When the 5,300-year-old body of a Stone Age man was discovered entombed in a glacier in the Italian Alps in 1991, it was hailed as one of the most significant archeological finds ever. Then the deaths began.
These were strange, often accidental deaths of people who had come into close contact with the frozen corpse, dubbed Oetzi. There was talk of a curse. Could it be that the Iceman was angry at being disturbed from his 53 century-long slumber?
Yesterday it was revealed that Oetzi (found in the Oetzal Alps) had claimed his seventh 'victim': an Australian-based scientist, Tom Loy, who carried out ground-breaking DNA analysis on the corpse. His colleagues are in shock, his family bereft. And even those who disparage curses as superstitious nonsense are experiencing, perhaps, the tiniest of shivers.
Dr Loy was 63, a Californian-born molecular biologist who joined the University of Queensland a decade ago after gaining a doctorate from the Australian National University in Canberra. He headed a team that minutely studied Oetzi, together with his prehistoric tools and weapons.
Helmut and Erika Simon, a German couple who were keen mountaineers, had stumbled across the cadaver, perfectly preserved, wearing a woven grass cloak, goatskin leggings and bearskin hat. Nearby were a bow and arrows, a stone-tipped knife, an antler- skinning tool and a copper-headed axe. Oetzi had died, clearly, while out hunting. Early theories suggested he perished after an accident, alone.
Dr Loy's research soon debunked that idea. He and his team identified four different types of blood on Oetzi's clothes and tools, all belonging to other people. He surmised that the Iceman had been with a comrade, and had died after a territorial battle with rivals. Possibly he had carried a wounded companion some distance, before depositing his tools and weapons and lying down to die.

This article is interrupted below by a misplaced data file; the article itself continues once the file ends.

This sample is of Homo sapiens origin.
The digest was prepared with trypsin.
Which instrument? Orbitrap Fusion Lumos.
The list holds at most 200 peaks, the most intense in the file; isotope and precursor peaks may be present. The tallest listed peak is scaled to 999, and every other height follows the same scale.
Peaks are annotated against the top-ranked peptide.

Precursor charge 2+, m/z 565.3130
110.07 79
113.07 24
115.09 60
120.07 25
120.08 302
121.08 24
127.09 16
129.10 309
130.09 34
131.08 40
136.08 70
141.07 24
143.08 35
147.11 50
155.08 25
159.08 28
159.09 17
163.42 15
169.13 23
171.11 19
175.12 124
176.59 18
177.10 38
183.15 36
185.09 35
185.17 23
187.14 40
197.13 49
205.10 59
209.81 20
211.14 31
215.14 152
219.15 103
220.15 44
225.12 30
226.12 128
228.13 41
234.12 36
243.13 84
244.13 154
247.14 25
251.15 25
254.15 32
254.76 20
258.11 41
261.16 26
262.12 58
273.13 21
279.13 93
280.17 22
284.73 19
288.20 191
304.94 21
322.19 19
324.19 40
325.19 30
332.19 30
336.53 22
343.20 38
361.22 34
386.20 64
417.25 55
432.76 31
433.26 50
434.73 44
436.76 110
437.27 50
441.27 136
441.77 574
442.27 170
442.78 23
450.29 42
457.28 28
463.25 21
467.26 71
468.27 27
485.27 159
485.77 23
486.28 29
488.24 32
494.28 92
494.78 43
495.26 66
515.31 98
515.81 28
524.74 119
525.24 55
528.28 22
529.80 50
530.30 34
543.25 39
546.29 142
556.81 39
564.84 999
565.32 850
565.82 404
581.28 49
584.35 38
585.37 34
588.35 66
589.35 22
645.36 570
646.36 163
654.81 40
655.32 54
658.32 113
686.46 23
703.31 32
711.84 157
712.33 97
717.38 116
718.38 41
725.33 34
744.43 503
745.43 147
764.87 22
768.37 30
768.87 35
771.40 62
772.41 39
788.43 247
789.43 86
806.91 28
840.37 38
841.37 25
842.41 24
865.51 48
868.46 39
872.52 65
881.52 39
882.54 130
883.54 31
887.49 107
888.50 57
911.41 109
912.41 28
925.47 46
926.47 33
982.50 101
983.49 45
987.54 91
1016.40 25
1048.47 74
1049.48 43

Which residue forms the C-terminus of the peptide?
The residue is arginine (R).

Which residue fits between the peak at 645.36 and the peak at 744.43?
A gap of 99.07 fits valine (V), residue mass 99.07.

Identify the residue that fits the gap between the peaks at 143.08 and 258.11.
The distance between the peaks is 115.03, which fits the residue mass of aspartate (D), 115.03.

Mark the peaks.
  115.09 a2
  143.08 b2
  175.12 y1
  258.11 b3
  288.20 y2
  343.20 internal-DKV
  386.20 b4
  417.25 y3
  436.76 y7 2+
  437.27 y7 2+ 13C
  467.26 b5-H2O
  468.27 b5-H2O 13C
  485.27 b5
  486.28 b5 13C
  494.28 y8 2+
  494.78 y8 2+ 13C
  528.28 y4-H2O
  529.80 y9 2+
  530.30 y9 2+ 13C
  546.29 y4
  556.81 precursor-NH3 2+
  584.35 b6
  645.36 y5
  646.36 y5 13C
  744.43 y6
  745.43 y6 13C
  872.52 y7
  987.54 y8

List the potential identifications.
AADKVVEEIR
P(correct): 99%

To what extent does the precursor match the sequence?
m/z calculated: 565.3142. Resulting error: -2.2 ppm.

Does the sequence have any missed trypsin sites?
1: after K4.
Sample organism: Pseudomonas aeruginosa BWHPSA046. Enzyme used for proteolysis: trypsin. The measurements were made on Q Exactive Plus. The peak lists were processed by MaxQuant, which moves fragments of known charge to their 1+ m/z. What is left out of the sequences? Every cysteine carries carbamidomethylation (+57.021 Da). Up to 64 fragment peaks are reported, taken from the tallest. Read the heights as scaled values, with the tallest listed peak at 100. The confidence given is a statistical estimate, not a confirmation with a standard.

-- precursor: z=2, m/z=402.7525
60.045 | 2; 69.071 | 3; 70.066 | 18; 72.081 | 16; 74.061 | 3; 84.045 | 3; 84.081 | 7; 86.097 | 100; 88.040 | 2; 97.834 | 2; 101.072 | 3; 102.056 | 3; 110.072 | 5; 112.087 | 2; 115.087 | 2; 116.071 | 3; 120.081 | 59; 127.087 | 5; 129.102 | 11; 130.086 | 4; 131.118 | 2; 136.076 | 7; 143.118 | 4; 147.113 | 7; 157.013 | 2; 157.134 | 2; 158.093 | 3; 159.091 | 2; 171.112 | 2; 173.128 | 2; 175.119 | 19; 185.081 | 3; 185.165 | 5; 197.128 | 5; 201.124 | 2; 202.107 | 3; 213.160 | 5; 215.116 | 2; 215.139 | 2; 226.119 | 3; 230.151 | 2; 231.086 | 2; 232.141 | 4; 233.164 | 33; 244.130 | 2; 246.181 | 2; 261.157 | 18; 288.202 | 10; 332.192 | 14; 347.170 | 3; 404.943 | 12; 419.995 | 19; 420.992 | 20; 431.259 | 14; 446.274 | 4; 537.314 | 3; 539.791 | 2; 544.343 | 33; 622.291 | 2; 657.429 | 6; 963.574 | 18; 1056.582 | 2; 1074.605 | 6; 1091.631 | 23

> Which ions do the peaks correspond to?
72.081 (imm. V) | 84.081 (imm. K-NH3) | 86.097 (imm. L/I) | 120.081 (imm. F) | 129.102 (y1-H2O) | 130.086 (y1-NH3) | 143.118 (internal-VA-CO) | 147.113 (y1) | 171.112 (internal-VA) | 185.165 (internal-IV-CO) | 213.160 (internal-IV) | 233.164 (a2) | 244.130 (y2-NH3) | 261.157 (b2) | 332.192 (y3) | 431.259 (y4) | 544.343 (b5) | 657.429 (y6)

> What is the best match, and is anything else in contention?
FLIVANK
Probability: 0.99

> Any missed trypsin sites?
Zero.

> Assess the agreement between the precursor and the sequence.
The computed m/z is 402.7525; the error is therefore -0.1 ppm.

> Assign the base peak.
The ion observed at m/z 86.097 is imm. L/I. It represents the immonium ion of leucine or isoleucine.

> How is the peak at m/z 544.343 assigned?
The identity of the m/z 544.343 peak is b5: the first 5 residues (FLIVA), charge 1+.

Dr Loy humanised our ancient ancestor, endowing him with a personality and tracing the last moments before his demise. The Californian won international acclaim for his work, which was the subject of several television documentaries.
A fortnight ago, he was found dead at his home in Brisbane. It was only yesterday, ahead of a memorial service on Monday, that the news emerged.
His brother, Gareth, who has travelled to Australia for the service, told The Australian newspaper that an autopsy had proved inconclusive. The coroner ruled out foul play, stating that he had died of natural causes, or an accident, or both.
Gareth Loy, however, said his brother had not been a well man. Twelve years ago, just after starting work on the Oetzi project, he had been diagnosed as suffering from a hereditary condition that caused his blood to clot. Asked about the issue of a curse, Mr Loy said that it had never been a subject of discussion between them.
Academics, of course, pour scorn on such notions. Tom Loy's colleagues at the Institute for Molecular Bioscience refused to comment yesterday. But one university source said staff were deeply upset, not only by his death, but by all the speculation about a curse.
'They feel that it trivialises his death, and does not do justice to his life and work,' said the source. 'He was a brilliant academic, and that is how his colleagues want to remember him.'
But for others, the link between Mr Loy's death and that of other men associated with Oetzi is irresistible. Mr Simon, 67, met a strikingly similar end to the man whom he chanced across in an icy tomb in northern Italy, near the Austrian border. A retired caretaker from Nuremberg, he was hiking through the snow with his wife when they made the historic find in September 1991. But the event came to haunt the couple, for they grew embittered by the world's failure to recognise the role that they played, and to recompense them financially.
In October last year, Mr Simon went walking in Austria, barely 100 miles from the spot where he encountered Oetzi. …